See all Project 5 news here.
Significance: TCE, a chlorinated solvent, is among the most frequently encountered contaminants in soil and groundwater at regulated sites. The method we are developing to remove TCE from the environment is a simple, environmentally-friendly design. The aims are relevant to the EPA’s strategic plan for compliance and environmental stewardship, which strives for cleanup programs that use natural resources and energy efficiently, reduce negative impacts on the environment, minimize pollution at its source, and reduce waste to the greatest extent possible. Our project is also significant for improving the state-of-knowledge on electrochemical transformation of chemicals in water.
Our long-term goal is to develop novel, sustainable, solar-powered and environmentally-friendly technologies for remediation of contaminated groundwater, especially in karst regions. We will use solar panels to apply low direct electric currents through electrodes in wells to manipulate groundwater chemistry by electrolysis. Our target contaminants are chlorinated solvents, specifically trichloroethylene (TCE), but the process will also be designed to treat a mixture of contaminants. Two specific transformation mechanisms are evaluated: electrochemical reduction and chemical oxidation. We evaluated the enhancing effect of iron anode on electrolytic dechlorination of TCE. Coupling iron anode and a high surface area cathode (Cu foam) will achieve a TCE removal rate of greater than 99% in simulated groundwater. A patent application for the process has been submitted. Several variables, including electrode type (iron, MMO, copper foam), electrolytic system, electrode configuration, copper foam cathode thickness and flow rate were tested. The potential of the iron electrolysis system for the treatment of other possible groundwater contaminants, including chromium, selenate, nitrate and arsenic, is evaluated. In a mixture of contaminants, the ferrous species produced from the iron anode not only enhances the transformation of TCE on the cathode, but also facilitates transformation of other contaminants including dichromate, selenate, and arsenite. The results show that the overall system, comprising the electrode-based and electrolyte-based barriers, can be engineered as a versatile and integrated remedial method for a relatively wide spectrum of contaminants and their mixtures. Limestone column experiments are being conducted to evaluate TCE transformation by the process in a simulated karstic aquifer. Experiments are ongoing for further evaluation of iron electrolysis in a simulated karst aquifer.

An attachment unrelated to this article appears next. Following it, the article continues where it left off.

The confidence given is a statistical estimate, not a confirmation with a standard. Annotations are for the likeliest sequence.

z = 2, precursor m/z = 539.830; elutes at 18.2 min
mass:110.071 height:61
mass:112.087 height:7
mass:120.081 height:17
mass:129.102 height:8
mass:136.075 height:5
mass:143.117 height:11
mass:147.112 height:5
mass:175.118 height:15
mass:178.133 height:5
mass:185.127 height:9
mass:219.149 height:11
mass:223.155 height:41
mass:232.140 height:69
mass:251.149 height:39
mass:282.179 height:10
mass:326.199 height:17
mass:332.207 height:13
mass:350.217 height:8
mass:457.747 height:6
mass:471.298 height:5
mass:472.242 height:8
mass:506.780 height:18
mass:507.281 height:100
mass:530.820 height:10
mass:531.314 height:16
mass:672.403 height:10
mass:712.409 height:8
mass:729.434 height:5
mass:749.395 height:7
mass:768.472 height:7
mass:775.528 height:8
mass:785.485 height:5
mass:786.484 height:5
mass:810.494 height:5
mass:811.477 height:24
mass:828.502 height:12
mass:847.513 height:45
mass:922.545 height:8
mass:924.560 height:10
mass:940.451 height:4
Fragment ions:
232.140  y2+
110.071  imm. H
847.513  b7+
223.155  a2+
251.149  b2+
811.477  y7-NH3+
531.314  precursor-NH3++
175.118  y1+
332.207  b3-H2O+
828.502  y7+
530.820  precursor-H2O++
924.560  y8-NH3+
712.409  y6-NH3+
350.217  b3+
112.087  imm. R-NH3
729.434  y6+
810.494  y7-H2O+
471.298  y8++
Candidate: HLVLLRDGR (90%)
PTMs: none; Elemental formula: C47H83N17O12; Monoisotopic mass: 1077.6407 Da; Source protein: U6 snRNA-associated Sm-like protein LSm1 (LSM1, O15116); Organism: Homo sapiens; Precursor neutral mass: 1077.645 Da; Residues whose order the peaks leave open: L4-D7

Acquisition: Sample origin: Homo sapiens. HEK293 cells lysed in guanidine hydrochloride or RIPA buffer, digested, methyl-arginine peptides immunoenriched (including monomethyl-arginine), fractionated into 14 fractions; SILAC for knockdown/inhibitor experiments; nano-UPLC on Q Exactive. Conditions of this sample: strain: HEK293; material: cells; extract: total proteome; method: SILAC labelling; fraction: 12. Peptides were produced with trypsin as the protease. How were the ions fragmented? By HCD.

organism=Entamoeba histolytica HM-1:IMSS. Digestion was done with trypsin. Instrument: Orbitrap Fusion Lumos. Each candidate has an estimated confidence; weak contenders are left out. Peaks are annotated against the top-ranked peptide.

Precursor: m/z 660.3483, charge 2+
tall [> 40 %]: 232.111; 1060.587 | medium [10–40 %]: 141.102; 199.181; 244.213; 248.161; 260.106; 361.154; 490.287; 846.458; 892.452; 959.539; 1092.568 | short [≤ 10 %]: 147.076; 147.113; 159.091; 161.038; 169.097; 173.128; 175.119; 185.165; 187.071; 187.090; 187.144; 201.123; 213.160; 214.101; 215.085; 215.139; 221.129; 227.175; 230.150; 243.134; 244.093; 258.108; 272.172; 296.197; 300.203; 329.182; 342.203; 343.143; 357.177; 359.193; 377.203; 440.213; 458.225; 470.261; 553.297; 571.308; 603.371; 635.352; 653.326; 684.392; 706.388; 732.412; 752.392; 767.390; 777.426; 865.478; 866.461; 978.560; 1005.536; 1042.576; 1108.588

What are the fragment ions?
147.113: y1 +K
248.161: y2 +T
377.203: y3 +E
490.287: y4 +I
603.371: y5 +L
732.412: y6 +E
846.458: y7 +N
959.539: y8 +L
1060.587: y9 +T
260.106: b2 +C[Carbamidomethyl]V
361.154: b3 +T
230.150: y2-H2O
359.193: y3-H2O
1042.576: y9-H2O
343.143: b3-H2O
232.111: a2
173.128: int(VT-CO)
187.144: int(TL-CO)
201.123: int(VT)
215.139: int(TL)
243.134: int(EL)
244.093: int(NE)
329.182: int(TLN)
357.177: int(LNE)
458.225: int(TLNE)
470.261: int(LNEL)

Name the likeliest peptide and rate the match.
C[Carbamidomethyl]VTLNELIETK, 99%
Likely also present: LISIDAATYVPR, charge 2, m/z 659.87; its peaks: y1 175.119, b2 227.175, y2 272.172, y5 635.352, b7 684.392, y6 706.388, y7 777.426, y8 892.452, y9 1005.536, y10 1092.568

Akram Alshawabkeh, Project Leader
April Gu, Investigator
Associate Professor and College of Engineering Faculty Scholar
Department of Civil and Environmental Engineering, Northeastern University
Ingrid Padilla, Investigator
Associate Professor in Environmental and Water Resources Engineering
Civil Engineering, University of Puerto Rico at Mayaguez
Dorothy Vesper, Investigator
Associate Professor, Department of Geology
West Virginia University